Was the Roman Near East Culture Actually Oriental?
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This paper focuses its analysis on the Roman Near East culture, aiming to provide an understanding of this culture, based on current knowledge of the region's history, so as to deepen comprehension of such a fascinating place. The paper explains that tradition can correspond to art and architectural traditions while also infer religious culture; an educational system does not need to be in the context of a formal institution but can include what language the people learned to speak and possibly read or write. The paper also notes that the concept of culture can refer to religion, political institutions, and societal organization to name a few of the larger concepts. Within this framework, the paper concludes, that it remains to discover whether the culture of the Roman Near East was intrinsically Greco-Roman or "Oriental."
From the Paper:"Thus far, the study has been primarily based on the urban centres of the Roman Near East. It is acutely necessary not to forget the villages and the countryside because it is in this context that the vast majority of the population resided. It is only not possible to make a more extensive study because, understandably, the vast majority of the evidence we have is focused on the urban centres. Dijkstra believes that there was only a superficial inclusion of Greek culture among the indigenous population outside the cities. However, this seems to ignore the blatant majority of Greek inscriptions in this area compared to Syriac ones. The small township of Goharia used Latin and Greek language and terms to celebrate the success of their court case. Villages from as far as the banks of the Euphrates used Greek for petitions and deed of sales. Indeed, the use of inscriptions as evidence should not be used to infer an entire political system, but they do represent a conscious use of Graeco-Roman culture. It should also be noted that a cultural exchange of Graeco-Roman traditions with the rural areas insinuates that there was a two-way process."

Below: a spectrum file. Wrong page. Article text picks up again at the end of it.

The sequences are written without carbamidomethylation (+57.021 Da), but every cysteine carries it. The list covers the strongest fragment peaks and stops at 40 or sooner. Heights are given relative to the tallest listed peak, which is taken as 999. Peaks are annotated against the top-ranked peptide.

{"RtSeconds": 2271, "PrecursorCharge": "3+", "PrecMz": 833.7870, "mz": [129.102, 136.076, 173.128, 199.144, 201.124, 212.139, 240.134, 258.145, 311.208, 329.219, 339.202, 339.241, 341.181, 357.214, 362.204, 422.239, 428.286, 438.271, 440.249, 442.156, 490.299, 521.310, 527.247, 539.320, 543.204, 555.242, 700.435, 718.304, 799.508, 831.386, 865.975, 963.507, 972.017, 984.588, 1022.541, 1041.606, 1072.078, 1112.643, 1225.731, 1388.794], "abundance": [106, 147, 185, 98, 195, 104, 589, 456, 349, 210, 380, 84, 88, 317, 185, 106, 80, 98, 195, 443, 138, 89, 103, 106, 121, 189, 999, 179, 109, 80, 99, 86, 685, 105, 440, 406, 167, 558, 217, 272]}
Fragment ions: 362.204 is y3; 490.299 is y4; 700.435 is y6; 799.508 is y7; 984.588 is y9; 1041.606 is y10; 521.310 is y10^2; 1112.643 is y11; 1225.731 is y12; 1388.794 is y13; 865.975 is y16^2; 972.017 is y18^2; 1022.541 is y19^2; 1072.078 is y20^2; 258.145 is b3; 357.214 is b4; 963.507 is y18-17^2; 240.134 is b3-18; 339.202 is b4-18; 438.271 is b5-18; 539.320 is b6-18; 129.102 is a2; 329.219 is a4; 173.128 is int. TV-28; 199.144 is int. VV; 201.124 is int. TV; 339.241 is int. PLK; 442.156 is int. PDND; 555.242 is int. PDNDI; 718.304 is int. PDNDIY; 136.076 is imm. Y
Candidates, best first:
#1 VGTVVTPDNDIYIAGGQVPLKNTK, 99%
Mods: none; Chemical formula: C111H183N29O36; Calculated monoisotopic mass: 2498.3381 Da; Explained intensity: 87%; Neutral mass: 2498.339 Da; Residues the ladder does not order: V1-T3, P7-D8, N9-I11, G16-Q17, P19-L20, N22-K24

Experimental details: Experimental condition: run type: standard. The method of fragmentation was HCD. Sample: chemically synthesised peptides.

Sample of Sources Used:
- Ball. W. 2000. Rome in the East. The Transformation of an Empire. (Glasgow).
- Bowersock. G.W. 1990. Hellenism in Late Antiquity. (Michigan).
- Butcher. K. 2003. Roman Syria and the Near East. (Spain).
- Cantineau. J. 1933. Inventaire des Inscriptions de Palmyre IX. (Beyrouth).
- Colledge. M.A.R. 1986. The Parthian Period. Iconography of Religions XIV.3. (Leiden).
Cite this Research Paper:
Was the Roman Near East Culture Actually Oriental? (2011, January 16) Retrieved January 20, 2021, from https://www.academon.com/research-paper/was-the-roman-near-east-culture-actually-oriental-146761/
"Was the Roman Near East Culture Actually Oriental?" 16 January 2011. Web. 20 January. 2021. <https://www.academon.com/research-paper/was-the-roman-near-east-culture-actually-oriental-146761/>